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Carrick on Shannon from the water Photo by: Handout

The many reasons to visit and fall for ‘Lovely Leitrim’ in the year of The Gathering

\"Carrick

Carrick on Shannon from the water Photo by: Handout

On the first weekend in May a sea of gold and green jerseys descended upon the Big Apple, as Gaelic Park hosted New York versus Leitrim. But when the dust has settled, bar stools emptied, and flights returned, those left behind might ponder what kind of place Leitrim is?

There’s a romance about Leitrim, its scenery, its heritage, its people. For those who leave, it can irresistibly draw you back. It was years before I made my way back from London into its arms but back I came along the lake road that weaves round Lough Gill, past Parkes castle to Dromahair. If you’re lucky you might meet the bearded wild goats that come down from the mountains to drink from the lake.

As I speak with Michael Gallagher and Paul Ferguson, who both spent time in the UK, I ask them what makes it special. They agree it is the unspoilt land ideal to rear a family. Michael in his 60’s a sheep farmer, in Kiltyclogher adds.

“We are like salmon, we all make our own way home in the end.”

In this, the year of The Gathering, Leitrim is a “must see” for tourists, some of whom are coming home for the first time.

First stop is one of Leitrim’s adopted sons writer John MacGahern of Amongst Women fame. The John McGahern International Seminar, 23rd to 25th May in the Bush Hotel Carrick on Shannon, named after a watering stop where travellers once tied weary animals.

Carrick on Shannon perched on the counties finest waterway, celebrates “Carrick 400’ festival this year, hosts many family friendly events to mark the towns formation.

A stroll round town gives you a flavor of the place. The Dock Theatre; an old courthouse; the Costello Chapel - the smallest chapel in Ireland and second smallest in the world. A labor of love of one man for his wife, she was buried under glass within the chapel until his death when he could join her.

Many a love story started at the iconic Ballroom of Romance in Glenfarne, inspiring William Trevor’s book and subsequent film. You imagine the bicycles parked outside in its heyday. The ballroom stars in the Glenfarne gala festival August 1st to 5th, with an itinerary including a climb up Thur Mountain, Fishing competitions, and heritage night. An unmissable sports day has log throwing, turf cutting, essential tannoy system and ‘tallest man on the field’ competition.

A few miles down the road is Glencar waterfall on the Sligo border and countryside that inspired Yeats poetry “to the waters and the wild…” is one of the jewels in the crown of Leitrim, which recently has been making a name in walking festivals and ecotourism. There is a proud tradition too of fresh water swimming lessons in lakes round these parts.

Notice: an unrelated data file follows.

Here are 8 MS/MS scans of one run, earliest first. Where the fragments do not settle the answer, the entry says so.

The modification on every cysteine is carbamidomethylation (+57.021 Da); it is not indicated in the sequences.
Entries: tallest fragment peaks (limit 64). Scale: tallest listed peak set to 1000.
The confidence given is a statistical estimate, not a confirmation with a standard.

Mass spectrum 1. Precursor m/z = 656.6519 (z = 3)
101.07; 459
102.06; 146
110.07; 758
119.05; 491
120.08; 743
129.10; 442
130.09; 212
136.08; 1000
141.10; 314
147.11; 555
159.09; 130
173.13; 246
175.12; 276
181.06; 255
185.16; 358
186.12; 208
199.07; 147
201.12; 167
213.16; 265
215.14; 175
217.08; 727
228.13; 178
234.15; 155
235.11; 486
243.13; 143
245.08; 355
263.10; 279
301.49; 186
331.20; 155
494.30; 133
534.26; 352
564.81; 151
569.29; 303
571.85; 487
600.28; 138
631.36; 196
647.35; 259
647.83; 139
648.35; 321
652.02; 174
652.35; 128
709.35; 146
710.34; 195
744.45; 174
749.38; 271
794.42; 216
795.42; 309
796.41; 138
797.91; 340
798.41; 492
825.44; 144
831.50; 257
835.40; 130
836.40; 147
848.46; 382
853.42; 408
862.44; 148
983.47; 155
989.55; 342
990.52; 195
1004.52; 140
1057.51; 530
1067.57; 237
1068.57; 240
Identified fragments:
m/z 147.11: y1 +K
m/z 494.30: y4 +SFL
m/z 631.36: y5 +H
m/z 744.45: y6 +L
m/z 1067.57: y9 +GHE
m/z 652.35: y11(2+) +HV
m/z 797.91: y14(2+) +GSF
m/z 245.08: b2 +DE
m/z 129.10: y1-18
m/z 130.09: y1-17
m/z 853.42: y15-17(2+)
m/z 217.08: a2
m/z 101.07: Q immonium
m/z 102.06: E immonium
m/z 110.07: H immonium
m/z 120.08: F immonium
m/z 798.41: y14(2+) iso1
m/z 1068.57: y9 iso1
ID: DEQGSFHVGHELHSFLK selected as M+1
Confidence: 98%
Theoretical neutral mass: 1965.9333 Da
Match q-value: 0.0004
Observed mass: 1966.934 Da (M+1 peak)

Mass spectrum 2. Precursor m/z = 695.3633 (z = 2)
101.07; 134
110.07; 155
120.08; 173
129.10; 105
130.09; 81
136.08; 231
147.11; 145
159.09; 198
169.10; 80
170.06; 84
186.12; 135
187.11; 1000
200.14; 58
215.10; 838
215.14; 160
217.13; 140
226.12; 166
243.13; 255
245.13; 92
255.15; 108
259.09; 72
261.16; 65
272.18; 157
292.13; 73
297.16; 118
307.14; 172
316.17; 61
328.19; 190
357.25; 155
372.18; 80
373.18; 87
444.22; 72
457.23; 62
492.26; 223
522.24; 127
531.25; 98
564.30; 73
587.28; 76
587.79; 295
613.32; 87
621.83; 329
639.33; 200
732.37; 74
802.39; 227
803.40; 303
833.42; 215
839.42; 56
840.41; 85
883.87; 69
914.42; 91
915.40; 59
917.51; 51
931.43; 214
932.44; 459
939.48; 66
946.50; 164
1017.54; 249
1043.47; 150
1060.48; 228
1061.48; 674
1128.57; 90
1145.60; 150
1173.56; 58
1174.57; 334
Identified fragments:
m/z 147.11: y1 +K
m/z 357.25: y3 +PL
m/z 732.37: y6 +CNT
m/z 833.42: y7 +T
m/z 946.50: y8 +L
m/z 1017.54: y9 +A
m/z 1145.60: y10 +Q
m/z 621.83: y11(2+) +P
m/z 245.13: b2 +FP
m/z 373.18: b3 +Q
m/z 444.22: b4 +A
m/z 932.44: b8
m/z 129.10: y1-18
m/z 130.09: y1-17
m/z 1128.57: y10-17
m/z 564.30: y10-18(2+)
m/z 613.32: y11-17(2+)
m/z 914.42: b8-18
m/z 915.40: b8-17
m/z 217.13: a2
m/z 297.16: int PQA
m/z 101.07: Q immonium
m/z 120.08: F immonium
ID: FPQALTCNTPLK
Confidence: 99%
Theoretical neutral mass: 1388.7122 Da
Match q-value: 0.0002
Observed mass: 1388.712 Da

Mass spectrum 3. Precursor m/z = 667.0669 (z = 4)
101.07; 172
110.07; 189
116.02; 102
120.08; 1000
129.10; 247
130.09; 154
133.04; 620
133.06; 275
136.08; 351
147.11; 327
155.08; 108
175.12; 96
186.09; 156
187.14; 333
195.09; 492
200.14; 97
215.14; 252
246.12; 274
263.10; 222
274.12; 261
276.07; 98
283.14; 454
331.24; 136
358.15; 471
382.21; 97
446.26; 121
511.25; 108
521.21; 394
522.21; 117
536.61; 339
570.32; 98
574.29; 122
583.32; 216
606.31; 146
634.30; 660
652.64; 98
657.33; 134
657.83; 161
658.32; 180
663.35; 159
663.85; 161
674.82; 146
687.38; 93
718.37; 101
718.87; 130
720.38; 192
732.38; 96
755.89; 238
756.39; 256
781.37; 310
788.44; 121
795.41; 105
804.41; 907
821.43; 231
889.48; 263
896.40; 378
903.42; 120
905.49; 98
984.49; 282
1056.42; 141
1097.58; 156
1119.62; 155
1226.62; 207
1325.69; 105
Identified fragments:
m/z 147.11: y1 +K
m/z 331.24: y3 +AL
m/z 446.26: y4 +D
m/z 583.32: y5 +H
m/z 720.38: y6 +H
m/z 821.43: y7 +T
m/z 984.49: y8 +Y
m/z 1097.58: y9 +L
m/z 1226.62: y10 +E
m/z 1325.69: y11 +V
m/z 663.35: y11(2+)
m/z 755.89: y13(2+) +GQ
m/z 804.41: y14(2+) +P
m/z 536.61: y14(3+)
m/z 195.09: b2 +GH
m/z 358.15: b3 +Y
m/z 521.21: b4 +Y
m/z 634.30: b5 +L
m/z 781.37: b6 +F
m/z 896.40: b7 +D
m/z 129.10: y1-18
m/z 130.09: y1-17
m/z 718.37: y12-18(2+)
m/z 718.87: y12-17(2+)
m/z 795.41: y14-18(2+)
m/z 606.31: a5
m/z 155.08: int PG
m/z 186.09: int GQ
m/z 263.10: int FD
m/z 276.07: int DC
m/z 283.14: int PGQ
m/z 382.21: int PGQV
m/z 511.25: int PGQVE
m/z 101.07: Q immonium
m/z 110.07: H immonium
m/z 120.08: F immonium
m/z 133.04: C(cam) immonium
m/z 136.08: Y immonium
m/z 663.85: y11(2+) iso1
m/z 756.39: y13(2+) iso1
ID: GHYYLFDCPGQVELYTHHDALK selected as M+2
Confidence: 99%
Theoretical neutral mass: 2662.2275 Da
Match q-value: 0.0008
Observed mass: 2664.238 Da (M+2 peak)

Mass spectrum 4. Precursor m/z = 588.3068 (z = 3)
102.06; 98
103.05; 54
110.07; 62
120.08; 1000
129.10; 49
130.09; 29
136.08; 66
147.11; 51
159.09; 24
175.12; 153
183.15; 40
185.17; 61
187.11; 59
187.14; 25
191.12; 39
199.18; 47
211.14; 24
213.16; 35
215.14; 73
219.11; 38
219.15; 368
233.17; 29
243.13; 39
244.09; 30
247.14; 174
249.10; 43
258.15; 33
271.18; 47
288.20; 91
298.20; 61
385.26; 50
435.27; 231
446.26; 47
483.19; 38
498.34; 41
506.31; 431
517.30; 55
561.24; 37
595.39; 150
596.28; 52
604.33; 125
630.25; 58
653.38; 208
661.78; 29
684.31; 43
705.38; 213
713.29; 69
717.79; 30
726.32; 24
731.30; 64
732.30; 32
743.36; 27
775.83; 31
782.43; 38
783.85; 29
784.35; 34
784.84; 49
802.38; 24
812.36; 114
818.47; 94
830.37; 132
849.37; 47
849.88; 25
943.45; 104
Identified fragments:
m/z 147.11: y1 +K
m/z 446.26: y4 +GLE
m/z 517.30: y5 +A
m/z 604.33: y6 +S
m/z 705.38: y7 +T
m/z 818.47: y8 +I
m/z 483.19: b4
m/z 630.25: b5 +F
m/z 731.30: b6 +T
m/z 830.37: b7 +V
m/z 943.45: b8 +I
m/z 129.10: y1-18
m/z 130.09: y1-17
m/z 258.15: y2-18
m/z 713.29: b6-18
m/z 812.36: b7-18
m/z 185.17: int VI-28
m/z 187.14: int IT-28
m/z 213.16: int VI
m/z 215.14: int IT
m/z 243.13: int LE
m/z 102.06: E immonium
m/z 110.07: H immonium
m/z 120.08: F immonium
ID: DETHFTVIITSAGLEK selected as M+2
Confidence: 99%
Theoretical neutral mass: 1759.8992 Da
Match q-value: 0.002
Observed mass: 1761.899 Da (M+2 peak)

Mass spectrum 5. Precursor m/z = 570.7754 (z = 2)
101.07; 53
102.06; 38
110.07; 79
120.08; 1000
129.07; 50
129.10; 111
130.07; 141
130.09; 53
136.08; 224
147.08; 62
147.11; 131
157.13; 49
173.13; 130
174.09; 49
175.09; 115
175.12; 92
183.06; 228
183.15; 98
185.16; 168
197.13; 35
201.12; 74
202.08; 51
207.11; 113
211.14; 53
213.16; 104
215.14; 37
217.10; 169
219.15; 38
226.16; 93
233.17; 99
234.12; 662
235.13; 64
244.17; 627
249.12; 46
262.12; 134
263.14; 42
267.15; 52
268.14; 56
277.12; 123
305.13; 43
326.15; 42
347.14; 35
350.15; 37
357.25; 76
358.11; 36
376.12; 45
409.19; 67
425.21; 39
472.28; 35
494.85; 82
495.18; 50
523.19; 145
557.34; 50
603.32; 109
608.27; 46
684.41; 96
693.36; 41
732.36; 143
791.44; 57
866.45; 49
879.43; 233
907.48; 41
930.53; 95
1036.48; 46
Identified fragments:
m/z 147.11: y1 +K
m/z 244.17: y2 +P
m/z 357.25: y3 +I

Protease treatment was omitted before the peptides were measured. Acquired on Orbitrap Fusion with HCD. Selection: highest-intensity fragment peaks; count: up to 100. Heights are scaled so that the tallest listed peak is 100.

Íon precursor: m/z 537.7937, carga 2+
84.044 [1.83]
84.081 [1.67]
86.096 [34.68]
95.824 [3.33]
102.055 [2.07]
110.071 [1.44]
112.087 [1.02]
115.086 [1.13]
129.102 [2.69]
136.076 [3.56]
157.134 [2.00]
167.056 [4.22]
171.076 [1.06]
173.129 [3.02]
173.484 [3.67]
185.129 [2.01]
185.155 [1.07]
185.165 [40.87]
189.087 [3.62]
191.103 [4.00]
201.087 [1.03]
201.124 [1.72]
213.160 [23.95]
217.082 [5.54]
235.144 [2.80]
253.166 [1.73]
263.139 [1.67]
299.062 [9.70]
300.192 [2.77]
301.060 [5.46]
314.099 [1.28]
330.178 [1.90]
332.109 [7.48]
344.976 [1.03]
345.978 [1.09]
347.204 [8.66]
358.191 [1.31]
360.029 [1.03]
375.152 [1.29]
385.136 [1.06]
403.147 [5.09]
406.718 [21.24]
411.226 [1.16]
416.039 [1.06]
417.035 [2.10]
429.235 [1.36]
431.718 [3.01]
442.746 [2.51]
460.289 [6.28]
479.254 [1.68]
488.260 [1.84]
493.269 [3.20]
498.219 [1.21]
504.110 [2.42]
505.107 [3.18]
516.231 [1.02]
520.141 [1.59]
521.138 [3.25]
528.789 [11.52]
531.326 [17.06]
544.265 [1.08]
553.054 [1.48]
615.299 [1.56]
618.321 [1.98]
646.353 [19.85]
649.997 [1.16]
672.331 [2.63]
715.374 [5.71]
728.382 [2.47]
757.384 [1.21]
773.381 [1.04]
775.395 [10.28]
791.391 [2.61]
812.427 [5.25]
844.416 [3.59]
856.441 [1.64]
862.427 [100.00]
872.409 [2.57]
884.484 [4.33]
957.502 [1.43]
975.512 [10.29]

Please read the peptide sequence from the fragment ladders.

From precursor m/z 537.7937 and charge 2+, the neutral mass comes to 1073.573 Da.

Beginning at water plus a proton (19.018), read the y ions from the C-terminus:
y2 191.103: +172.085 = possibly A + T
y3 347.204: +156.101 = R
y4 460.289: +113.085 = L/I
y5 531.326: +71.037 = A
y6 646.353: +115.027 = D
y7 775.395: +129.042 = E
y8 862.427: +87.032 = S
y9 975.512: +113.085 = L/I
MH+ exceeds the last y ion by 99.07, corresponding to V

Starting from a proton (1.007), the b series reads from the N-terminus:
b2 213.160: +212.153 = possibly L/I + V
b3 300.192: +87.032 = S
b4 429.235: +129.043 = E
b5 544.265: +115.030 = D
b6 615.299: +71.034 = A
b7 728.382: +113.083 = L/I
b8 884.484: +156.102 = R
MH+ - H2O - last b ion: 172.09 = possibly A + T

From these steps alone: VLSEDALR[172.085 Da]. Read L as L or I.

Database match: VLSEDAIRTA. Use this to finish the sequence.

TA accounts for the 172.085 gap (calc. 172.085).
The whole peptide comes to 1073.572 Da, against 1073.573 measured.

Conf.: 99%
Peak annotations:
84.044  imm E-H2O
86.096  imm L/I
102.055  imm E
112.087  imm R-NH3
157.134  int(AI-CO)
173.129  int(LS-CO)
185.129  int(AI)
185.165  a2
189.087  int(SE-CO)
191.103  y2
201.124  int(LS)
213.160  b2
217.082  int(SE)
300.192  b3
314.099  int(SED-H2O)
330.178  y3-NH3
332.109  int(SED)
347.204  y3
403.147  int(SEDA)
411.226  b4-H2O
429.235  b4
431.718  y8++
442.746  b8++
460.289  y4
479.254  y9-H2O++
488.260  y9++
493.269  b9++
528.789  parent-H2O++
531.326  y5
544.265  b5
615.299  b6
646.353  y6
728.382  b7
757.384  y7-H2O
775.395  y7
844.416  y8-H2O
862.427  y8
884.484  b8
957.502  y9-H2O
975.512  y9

The Leitrim landscape is speckled with signs of resistance and heartbreak, the county ravaged by famine and emigration, with mass rocks and ruins. The hills gave birth to 1916 leader Sean Mac Diarmada, his statue overlooking Kiltyclogher, cottage lovingly nurtured by locals there to visit. Many Irish workhouses were erased for hospital buildings.

Prin Duignan, Manorhamilton historian recalls the “stigma” of the workhouse. He was however moved to research that assistance came from Native Americans in a poignant act of kindness. “Giving something from people who had nothing to give.”

The Cholera hospital still stands and heart rendering ‘paupers’ graveyard beside it under scenic hills, is in Duignans view the most visited place in Manorhamilton. The South Leitrim workhouse attic has been restored on hospital grounds in Carrick on Shannon.

The famine graveyards now memorial garden was part sponsored by the New York Leitrim society, and visitors are asked to bring a stone for a cairn that will be mounted, a symbol of healing.

Back talking with Michael and Paul they remind you that Leitrim has some of the best fishing in Ireland.

Paul Ferguson a fisherman, lights up telling you of the abundant wild salmon in Leitrim the first salmon of the year caught there, while a trout species traced back to the Ice age is unique to Lough Melvin. Local angling clubs he says are delighted to bring visitors out.

And for the future of Lovely Leitrim? Dark storm clouds forming, Paul and Michael make reference to what they see the biggest threat to Leitrim and Ireland from proposed gas mining or Fracking.

Paul says, “Leitrim hasn’t changed in the last 100 years and I am not going to go about changing it, and no one that loves the place and people would want that either”

 You walk away and ponder the spirit that is Leitrim, wrapped up in its football, people, scenery and heritage knowing that this is exactly what so many think of Ireland, and maybe why we love it so much.

For more information check out Love Leitrim and twitter @LoveLeitrim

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